Types of pavements

Based on their structural performance, pavements can be divided into two categories: flexible pavements and stiff pavements. Wheel loads are conveyed by the aggregates in flexible pavements coming into touch with one another as they pass through the granular structure. Due of its lower flexural strength, the flexible pavement behaves like a flexible sheet (e.g. bituminous road).The flexural strength of rigid pavements, on the other hand, transfers wheel loads to the sub-grade soil.

Flexible Pavements

  • By transferring wheel load strains from the upper layers to the lower layers through grain-to-grain contact at the granular structure’s sites of contact, flexible pavements can do this.
  • A greater area will be affected by the wheel load acting on the pavement, and the stress will decrease as depth increases.
  • Flexible pavement typically includes numerous grooves to take use of this stress distribution trait layers.
  •  As a result, the idea of a layered structure is used in the design of flexible pavement.
  • Using this as a foundation, it is possible to build flexible pavement in several layers, however the top layer must be highest quality to withstand the greatest compressive loads as well as wear and tear.
  • Less high-quality material can be utilised because the lower layers will be under less stress.
  • Bituminous materials are used to build flexible pavements.
  • These can take the shape of asphalt concrete surface courses, which are typically used on high-traffic roads like national highways, or surface treatments like bituminous surface treatments, which are typically found on low-volume roads.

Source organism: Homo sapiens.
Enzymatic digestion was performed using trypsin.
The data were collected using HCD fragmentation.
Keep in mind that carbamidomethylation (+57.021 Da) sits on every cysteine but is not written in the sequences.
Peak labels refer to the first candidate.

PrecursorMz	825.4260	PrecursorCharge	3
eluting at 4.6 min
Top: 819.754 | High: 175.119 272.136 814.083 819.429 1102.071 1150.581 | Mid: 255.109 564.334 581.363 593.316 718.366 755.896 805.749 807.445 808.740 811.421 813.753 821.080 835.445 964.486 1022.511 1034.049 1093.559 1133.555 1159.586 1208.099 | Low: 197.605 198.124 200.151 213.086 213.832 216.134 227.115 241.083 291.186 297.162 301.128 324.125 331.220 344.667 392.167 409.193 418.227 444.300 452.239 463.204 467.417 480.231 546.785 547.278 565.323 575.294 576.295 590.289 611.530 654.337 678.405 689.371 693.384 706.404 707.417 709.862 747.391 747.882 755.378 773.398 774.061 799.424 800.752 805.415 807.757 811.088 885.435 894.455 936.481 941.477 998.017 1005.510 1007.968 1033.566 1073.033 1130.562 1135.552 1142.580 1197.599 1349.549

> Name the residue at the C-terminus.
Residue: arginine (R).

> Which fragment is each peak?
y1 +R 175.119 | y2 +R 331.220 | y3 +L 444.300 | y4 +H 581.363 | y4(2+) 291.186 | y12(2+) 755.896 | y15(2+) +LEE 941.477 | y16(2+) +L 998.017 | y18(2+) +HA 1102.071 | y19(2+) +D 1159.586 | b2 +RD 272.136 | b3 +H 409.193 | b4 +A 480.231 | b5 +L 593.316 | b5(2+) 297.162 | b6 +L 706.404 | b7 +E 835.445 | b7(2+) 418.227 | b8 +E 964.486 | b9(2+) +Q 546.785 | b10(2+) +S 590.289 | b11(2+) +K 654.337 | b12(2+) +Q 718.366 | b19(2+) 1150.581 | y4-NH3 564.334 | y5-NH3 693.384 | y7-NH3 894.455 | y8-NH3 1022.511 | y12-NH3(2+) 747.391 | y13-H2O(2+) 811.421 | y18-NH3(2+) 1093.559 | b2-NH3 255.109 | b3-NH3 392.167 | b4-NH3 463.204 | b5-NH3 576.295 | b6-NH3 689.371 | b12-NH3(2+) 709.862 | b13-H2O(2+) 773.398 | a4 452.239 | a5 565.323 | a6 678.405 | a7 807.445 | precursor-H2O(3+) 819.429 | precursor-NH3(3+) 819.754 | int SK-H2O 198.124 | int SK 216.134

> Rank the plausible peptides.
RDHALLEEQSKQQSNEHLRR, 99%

• Flexible pavement layers reflect surface layer deformation from the bottom layers.
  • When designing flexible pavement, the total performance is taken into consideration, and the stresses generated should be kept considerably below the allowed stresses of each pavement layer.

Rigid Pavements

  • The flexural strength of rigid pavements is sufficient to distribute the stresses caused by wheel loads to a larger area below. Figure below depicts a typical cross section of stiff pavement.
  • Since there is just one layer of material between the concrete and the sub-grade, this layer can be called the base or sub-base course.
  • In contrast to flexible pavement, rigid pavements are installed either directly on the prepared subgrade or on a single layer of granular or stabilised material.
  • Rigid pavement functions as an elastic plate resting on a viscous medium, distributing load by the slab action.
  • Since rigid pavements are made of Portland cement concrete (PCC), plate theory should be used to examine them rather than layer theory.
  • In a condensed version of layer theory known as plate theory, a concrete slab is viewed as a medium-thick plate that is plane both before and after being loaded.
  • Wheel load, temperature changes, and the consequent tensile and flexural stress are what cause the slab to bend.
  • Unlike with flexible pavement, the pressures are not transferred from grain to grain.
Shubhajna Rai
Shubhajna Rai

A Civil Engineering Graduate interested to share valuable information with the aspirants.

Leave a Reply

Your email address will not be published. Required fields are marked *

Get the latest updates on your inbox

Be the first to receive the latest updates from Codesdoc by signing up to our email subscription.